Imagine with Me: Humanizing the Immigrant Crisis at Our Border
Imagine with me, if you will:
Your house is on fire. The flames are consuming your home. Your children sleep in the room next door. Can you get to them? If you could, would you be able to carry them both down the stairs? Even one of them? Get through the front door?
I don’t know about you, but I would literally walk through fire for my children. If I couldn’t do it physically, you’d better believe I’d try.
You traverse the stairs — through the toys they’ve left on the floor. The smoke stings your eyes and chokes you. You stumble. Your children are screaming. You comfort them while panicking internally. After what seems like hours, you somehow make it outside. Safety. Children still in your arms.
A wave of relief: the fire department has arrived. Your protectors. Here to take you to safety.
They take your children from your tired arms and tell you they’ll be given baths.
And then they handcuff you.
Didn’t you know it was illegal to escape from a burning building now?
Didn’t you know these firefighters would take your children from you?
Your children aren’t getting baths.
They are gone.
Grief. Shock. Confusion. What????!
Mothers and fathers bringing their children to the border are NOT parents who don’t love their children. It’s the opposite.
In many cases, these are brave parents who have made a dangerous, nearly impossible journey to safety in an attempt to save their lives.
Not for better jobs. Or a nice car. To survive.
Our nation is built upon immigration— and yet, countless immigrant children live in squalor— in cells similar to those used to sober up arrestees in the county jail— with very little food, water, or adult supervision, or medical care.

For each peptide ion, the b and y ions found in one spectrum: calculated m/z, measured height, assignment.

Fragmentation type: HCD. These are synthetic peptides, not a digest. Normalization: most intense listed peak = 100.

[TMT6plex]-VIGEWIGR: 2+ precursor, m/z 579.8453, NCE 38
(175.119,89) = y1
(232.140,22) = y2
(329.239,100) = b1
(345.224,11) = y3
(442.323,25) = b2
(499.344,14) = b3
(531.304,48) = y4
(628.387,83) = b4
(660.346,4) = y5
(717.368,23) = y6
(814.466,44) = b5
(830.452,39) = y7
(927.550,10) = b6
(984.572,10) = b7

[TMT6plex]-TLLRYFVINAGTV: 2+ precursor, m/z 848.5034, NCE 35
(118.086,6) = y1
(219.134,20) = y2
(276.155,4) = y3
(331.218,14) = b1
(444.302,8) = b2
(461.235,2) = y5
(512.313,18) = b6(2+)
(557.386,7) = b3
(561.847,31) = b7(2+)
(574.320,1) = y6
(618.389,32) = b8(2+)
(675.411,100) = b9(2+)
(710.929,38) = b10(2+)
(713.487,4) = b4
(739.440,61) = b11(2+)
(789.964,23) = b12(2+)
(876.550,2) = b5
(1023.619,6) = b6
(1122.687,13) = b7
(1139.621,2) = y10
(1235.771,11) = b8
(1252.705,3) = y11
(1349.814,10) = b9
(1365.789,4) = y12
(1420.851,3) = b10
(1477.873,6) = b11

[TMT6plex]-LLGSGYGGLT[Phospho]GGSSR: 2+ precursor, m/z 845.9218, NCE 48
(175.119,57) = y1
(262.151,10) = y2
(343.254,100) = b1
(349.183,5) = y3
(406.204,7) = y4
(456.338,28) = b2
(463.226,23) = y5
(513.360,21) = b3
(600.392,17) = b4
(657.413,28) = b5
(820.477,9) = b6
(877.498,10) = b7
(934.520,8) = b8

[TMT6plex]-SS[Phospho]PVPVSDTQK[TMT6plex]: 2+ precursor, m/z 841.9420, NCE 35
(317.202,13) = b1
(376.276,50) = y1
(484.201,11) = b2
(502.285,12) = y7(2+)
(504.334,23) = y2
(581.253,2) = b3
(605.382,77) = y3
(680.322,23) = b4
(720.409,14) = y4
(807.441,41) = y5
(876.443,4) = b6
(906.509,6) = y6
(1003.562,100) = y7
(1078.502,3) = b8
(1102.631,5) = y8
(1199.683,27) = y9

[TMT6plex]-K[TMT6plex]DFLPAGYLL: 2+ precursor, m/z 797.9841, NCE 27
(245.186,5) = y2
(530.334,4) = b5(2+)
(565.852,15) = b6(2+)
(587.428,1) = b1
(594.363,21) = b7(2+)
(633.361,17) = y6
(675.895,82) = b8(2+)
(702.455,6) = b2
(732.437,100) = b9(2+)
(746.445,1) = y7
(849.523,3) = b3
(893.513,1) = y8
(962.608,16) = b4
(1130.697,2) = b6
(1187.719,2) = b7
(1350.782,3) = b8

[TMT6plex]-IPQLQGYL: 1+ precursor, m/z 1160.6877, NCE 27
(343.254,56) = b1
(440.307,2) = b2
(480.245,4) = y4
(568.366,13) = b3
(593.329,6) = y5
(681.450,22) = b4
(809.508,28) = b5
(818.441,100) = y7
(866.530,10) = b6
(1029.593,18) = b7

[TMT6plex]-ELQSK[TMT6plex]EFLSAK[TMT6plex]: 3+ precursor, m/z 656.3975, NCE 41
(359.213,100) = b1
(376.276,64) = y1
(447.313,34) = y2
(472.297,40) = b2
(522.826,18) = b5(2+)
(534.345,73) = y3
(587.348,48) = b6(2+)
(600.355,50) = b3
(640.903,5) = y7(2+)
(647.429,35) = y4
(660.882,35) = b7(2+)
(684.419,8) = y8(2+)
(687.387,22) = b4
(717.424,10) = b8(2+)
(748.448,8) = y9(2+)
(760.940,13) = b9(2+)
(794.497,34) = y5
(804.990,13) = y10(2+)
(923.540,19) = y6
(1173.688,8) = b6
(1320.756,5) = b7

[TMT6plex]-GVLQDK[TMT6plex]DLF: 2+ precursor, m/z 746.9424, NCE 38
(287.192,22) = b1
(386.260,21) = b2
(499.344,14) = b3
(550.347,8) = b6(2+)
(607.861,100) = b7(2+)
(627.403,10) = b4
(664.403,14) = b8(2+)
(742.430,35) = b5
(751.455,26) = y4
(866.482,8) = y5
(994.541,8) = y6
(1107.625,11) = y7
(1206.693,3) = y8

The right to soap, toothbrushes, and blankets—universally recognized as necessary to “safe and sanitary” conditions— is being argued by the current administration (via DOJ attorney Sarah Fabian) as unnecessary.
This. Is. Insane.
My 7-year-old nephew, freckled and missing his two front teeth, is kind and quiet and so very lovable. Like most kids his age, he has to be reminded to wash his hands after using the bathroom. But if he were in a detention center, he’d be expected to care for infants— some of whom he’d never met. Can you imagine?
My almost-4-year-olds can’t tie their shoes. Yet, if they were incarcerated, they’d be expected to be completely self-sufficient. Can you believe?
My 17-month-old wouldn’t be wearing a diaper.
My 10-month-old son would sit in filth— crying, hungry.
And I wouldn’t know where they were.
I don’t know what the answer is here.
This isn’t an invitation to offer your rebukes and political agendas.
No. This is an invitation to, when you hear of the conditions of these shelters, to imagine your own children inside of them. Their sleepy heads when they wake up, their snuggles and cuddles and “I love you, mommy”s— without you. Without any basic care.
To imagine yourself— exhausted, grief-stricken, confused, and wrecked with worry. How many times do you text the babysitter when you’re away from your children?
This isn’t a matter of misinformation or “waiting until the rest of the story comes out”— this is the story. The story— the full story— is here. It is crying. It is suffering. It is inhumane.
As a now-viral Facebook post points out, Anne Frank didn’t die in the gas chambers. She died of typhus due to the horrible conditions of the camps.
This is not a political issue. This is a human rights issue.
If you can’t see it that way, it is my most sincere hope that you never have to endure what is happening at our nation’s border right now. And if you do, I pray that you are extended the same grace and love and advocacy that Jesus calls us to extend to each other.
So, please— call your Senators. E-mail your representatives. Donate to groups like RAICES who are on the ground in these areas, fighting for these families. Get involved locally with social justice groups. Don’t stand by idly as this happens in our backyard. Let’s show our children love, compassion, and humanity. Let’s tell our grandchildren on what side of history we stood. Because, as so many have said: if you want to know what you would have done during slavery, or the holocaust, or the Civil Rights Movement: this is a pretty good indicator.